75 percent tax rate leads to exodus of wealthy French citizens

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High-profile French citizens are fleeing France to avoid socialist President Francois Hollande’s proposed 75 percent tax rate.

While revered French actor Gerard Depardieu has been vocal about his egress from France, it appeared former President Nicolas Sarkozy hoped to keep his plans to move to London under wraps.

According to a report by the British Daily Mail, Sarkozy’s plans to ditch his home country for the U.K. were discovered by fraud police while investigating his Paris mansion last June, as the former leader is facing inspection for corruption during his presidency. Details of the plan, which were found in a file on his computer, suggest that he is planning to establish an $800 million investment fund in London.

Current French President Francois Hollande wants to increase the tax rate (AP Photo)

A mass exodus of prominent French figures began with Depardieu, who moved to Belgium and was then offered Russian citizenship, a passport and even a warm physical embrace from President Vladimir Putin himself on Jan. 6, according to Reuters.

Depardieu sparked controversy when he announced his intent to leave France in an open letter to French Prime Minister Jean-Marc Ayrault. The actor wrote, “I’m leaving because you think success, creation, talent and anything different should be punished. I am sending you back my passport and social security, which I have never used.”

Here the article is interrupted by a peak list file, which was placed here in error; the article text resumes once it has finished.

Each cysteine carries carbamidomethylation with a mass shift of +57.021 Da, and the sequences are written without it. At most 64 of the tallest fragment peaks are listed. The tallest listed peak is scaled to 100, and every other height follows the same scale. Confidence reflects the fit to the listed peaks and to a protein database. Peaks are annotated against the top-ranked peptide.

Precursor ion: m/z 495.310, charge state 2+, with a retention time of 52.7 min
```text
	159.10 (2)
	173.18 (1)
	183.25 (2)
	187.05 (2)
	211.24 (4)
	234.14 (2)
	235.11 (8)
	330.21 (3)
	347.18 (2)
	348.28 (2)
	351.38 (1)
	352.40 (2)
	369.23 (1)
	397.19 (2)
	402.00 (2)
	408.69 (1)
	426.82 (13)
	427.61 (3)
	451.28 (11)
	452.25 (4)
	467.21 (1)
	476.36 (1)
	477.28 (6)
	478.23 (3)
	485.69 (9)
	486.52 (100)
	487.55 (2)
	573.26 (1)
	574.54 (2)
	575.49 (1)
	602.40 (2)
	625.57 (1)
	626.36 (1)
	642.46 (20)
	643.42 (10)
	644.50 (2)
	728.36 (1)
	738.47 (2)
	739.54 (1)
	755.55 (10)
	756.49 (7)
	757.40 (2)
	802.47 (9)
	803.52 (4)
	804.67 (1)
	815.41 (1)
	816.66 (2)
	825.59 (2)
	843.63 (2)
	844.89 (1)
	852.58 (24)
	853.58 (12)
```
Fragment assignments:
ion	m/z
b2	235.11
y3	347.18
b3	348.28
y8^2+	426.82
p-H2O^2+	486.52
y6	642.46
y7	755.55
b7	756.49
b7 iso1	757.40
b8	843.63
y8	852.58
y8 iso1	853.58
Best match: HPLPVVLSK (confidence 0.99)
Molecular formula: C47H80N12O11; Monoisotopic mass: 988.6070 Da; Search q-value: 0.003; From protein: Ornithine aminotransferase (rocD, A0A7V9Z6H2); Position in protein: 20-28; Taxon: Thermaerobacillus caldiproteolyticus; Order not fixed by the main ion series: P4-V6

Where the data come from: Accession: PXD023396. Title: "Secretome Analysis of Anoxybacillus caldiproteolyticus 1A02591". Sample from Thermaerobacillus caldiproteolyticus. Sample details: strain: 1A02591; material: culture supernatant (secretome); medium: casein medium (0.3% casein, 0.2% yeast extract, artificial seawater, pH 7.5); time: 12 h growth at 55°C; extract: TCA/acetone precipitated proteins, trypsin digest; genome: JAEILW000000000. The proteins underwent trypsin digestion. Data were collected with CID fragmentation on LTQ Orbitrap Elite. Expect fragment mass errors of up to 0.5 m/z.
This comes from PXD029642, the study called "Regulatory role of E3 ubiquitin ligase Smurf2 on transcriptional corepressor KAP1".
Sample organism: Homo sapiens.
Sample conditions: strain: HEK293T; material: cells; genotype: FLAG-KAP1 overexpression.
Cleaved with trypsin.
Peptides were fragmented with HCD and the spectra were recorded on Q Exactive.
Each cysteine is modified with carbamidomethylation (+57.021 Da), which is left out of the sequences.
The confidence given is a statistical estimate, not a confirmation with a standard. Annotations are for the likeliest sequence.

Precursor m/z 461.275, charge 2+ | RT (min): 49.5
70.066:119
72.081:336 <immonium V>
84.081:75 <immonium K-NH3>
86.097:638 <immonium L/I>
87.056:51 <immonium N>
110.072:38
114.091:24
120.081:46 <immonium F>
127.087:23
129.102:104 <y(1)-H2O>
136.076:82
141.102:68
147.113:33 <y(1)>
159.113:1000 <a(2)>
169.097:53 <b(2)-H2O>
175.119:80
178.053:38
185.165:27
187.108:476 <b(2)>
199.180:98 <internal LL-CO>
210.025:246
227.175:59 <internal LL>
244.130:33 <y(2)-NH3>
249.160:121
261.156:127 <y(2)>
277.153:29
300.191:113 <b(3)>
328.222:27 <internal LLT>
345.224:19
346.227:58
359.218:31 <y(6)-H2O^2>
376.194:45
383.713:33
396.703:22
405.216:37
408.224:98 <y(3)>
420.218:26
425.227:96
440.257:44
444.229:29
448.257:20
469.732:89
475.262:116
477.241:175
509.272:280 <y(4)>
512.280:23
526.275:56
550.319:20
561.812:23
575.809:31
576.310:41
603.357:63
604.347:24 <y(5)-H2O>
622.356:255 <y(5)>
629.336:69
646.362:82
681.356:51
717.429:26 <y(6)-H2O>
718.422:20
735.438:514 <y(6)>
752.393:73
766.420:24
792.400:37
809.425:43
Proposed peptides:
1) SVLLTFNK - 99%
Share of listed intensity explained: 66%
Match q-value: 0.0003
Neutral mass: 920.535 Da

Dr. Kelly Patterson, professor of political science at BYU with expertise in French politics, explained that while the “war” on the 75 percent tax has cost France Depardieu and others, Sarkozy’s desire to flee is more surprising.

“It’s odd for such a large and prominent figure such as (Sarkozy) to leave for non-security reasons,” Patterson said.” The (former) French president is supposed to be this unifying figure who transcends politics. In this case, it seems in some ways that if he does move, it’s an abandonment of his ‘Frenchness.'”

“He is the last person you would expect to take his business out of a country he ran for five years,” wrote Henry Samuel, The Daily Telegraph’s France correspondent.

Though Hollande’s initial effort to implement a 75 percent tax rate on those earning over one million euros was deemed unconstitutional, the French president remains determined to carry out severe taxation of France’s wealthiest. Patterson explained that Hollande is committed to delivering on a promise he made to his constituents during his 2012 presidential campaign.

During Hollande’s presidential new year address in Paris, he explained that the rejected tax proposal would be “adjusted without changing its objective.”

“We will still ask more of those who have the most,” he said.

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